Corydon Avenue is in the eye of a political storm that’s been raging for a long time. The Corydon-Osborne Neighbourhood Plan Facebook page starts on June 9th, 2011. That’s how long planners and citizens have been arguing about Corydon, unless you count a planning document entitled The Villages of Fort Rouge, (click and scroll down a bit) dated August 1998.
It’s not surprising that Corydon Village is controversial.
Posted in City politics, City Politics: Issues, Urban growth and development, What's wrong with the way our communities are governed, Winnipeg Free Press, Winnipeg politics, Winnipeg: Growth and development
Tagged city planning, Corydon neighbourhood, Osborne-Corydon, public participation, urban development, Winnipeg
The City of Winnipeg is surrounded by a city (Selkirk), a town (Stonewall) and 13 so-called rural municipalities. Despite the designation “rural”, many of the residents of these municipalities are urbanites, whose objective is to enjoy the benefits of both country and city life, at a more moderate price than they would have to pay for similar properties in the city. (After clicking on the link, scroll down for price comparisons.) That’s why planners refer to these communities as “exurban”. Continue reading
The big green area in the Google map above tells a story. It marks an undeveloped area between the east Winnipeg neighbourhoods of Elmwood and Transcona, an area that remains undeveloped because the city obligingly extends roads, underground pipes and the full range of its services past it, at taxpayer expense, without requiring its development. My latest article shows how Winnipeg, like many other North American cities, pays a heavy price for its failure to ensure that its infrastructure and services be developed and used in an efficient manner.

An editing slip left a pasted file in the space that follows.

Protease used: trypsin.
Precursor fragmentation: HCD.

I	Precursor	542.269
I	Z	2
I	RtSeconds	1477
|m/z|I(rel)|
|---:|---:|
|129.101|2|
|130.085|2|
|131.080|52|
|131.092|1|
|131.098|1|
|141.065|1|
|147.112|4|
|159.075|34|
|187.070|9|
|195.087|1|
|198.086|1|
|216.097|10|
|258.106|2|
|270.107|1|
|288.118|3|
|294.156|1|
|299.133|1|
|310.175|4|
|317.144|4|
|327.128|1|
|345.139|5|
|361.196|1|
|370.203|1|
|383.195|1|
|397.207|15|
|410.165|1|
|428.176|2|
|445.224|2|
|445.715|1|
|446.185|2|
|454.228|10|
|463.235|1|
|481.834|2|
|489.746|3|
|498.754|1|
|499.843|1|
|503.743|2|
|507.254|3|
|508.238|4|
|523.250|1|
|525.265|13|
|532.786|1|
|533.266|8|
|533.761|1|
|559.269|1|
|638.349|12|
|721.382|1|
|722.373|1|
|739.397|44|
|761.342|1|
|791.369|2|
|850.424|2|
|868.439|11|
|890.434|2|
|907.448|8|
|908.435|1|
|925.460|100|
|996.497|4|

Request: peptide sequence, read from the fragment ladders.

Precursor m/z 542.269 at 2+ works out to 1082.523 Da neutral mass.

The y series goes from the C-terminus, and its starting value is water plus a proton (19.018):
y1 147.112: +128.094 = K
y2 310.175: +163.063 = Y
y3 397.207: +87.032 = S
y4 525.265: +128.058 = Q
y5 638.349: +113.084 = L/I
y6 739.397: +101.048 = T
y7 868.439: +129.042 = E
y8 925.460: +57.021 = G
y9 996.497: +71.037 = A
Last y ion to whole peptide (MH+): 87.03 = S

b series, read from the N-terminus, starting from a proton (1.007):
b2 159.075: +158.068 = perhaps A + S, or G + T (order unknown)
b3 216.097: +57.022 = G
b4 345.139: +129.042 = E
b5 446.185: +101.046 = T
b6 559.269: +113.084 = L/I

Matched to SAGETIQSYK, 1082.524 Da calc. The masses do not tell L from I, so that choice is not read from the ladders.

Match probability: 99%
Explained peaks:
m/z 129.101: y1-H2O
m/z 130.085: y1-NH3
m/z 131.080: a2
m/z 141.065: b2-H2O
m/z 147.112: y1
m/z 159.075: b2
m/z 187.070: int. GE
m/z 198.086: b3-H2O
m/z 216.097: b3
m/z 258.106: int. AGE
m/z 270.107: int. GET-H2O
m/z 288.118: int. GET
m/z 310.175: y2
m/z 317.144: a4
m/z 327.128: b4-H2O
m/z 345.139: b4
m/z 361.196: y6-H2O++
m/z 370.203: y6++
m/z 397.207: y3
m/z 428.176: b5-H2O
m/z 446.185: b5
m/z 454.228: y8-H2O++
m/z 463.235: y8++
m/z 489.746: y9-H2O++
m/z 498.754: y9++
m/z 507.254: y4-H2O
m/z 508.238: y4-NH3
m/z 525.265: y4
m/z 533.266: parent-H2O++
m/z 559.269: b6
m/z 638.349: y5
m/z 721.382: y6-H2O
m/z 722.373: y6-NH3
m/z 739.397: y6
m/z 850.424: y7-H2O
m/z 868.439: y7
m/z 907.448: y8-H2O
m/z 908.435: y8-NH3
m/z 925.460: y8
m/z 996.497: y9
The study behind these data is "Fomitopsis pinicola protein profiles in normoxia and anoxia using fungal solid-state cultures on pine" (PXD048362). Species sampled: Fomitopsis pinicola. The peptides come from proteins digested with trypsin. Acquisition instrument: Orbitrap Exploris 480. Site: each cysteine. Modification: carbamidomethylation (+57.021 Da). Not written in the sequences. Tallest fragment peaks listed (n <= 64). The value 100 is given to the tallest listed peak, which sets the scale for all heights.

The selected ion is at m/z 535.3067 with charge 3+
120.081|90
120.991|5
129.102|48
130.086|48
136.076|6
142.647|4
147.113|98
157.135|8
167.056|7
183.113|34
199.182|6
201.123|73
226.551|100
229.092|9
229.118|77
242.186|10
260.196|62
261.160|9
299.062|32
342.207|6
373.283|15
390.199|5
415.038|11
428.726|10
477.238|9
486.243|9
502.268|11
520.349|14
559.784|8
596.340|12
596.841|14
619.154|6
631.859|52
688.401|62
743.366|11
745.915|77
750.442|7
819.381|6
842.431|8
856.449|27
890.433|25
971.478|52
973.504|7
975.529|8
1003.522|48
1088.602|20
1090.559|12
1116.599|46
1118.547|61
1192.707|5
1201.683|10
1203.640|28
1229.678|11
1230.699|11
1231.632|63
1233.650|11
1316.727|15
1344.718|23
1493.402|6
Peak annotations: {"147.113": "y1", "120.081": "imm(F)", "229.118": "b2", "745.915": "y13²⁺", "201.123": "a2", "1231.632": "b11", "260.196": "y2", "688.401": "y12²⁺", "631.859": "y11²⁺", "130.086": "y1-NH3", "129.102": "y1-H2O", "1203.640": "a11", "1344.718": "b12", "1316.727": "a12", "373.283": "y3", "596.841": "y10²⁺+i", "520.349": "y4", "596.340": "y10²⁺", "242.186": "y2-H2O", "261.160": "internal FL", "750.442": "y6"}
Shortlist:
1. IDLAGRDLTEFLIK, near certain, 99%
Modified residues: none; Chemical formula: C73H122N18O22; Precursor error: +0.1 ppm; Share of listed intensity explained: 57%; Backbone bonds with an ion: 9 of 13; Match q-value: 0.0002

I’m just back from a great trip to Europe – one of those wonderful things I’m lucky enough to be able to do now that I’m retired. Of all the places my wife and I visited, our favourite was Leipzig, …
It has become fashionable – or maybe by now old hat – to celebrate the ruins of Detroit, which prospered with the rise of the American automobile industry and went through a shockingly rapid decline as American manufacturing dispersed across the country and then moved off-shore in search of ever cheaper labour. Scores of opulent architectural gems became ruins. Streets, once bustling with affluent auto workers, jazz musicians, and industrialists, were abandoned.
Last year I blogged about rural fundamentalism, a visceral dislike of cities that has deeply shaped the world we live in. Rural fundamentalism, however, is only half the story of our ambivalent relationship with cities, because, even though our choices of places to live is driven primarily by a desire to flee the city, the way we conduct our lives ties us to cities, both personally and materially.
Our ambivalence leads us into bad policy choices, and there’s no reason why it should. I’ll come back to that, but first let’s look at why cities are so important to us. Continue reading
In the hard-copy edition of today’s Winnipeg Free Press, Councillor Jeff Browaty is quoted as asking a question about the much-debated plan for the development of Corydon Village. As fate would have it, Jane Jacobs answered his question 51 years ago. I’m going to quote the Free Press account of his question and then quote Ms. Jacobs’s answer, as delivered in her classic The Death and Life of Great American Cities, which ought to be required reading for everyone who loves cities.
The Free Press: Coun… Browaty… said Corydon has seen successful developments arise from few restrictions and the new planning process doesn’t have to be… in-depth. “Overall, what’s there works, why mess with it?” Browaty said.
Ms. Jacobs’s answer: Continue reading
For decades I’ve been a reader of a unique American publication called the Planning Commissioners’ Journal, a voice of sanity on city planning issues. The editor of PCJ, regrettably, is working on the magazine’s final issue, and asked readers to send comments about their community, and the land use challenges it faces.
Here’s what I had to say about Winnipeg: Continue reading
I received an e-mail from a development officer in a large rural municipality in northern Alberta who hopes to persuade his council to reduce the minimum permissible size of residential lots from the current minimum of 72′ x 110″, and wanted a second opinion from me.
He’s looking ahead, as rural municipal officials and politicians everywhere should. Here’s my response, more or less, to his query: Continue reading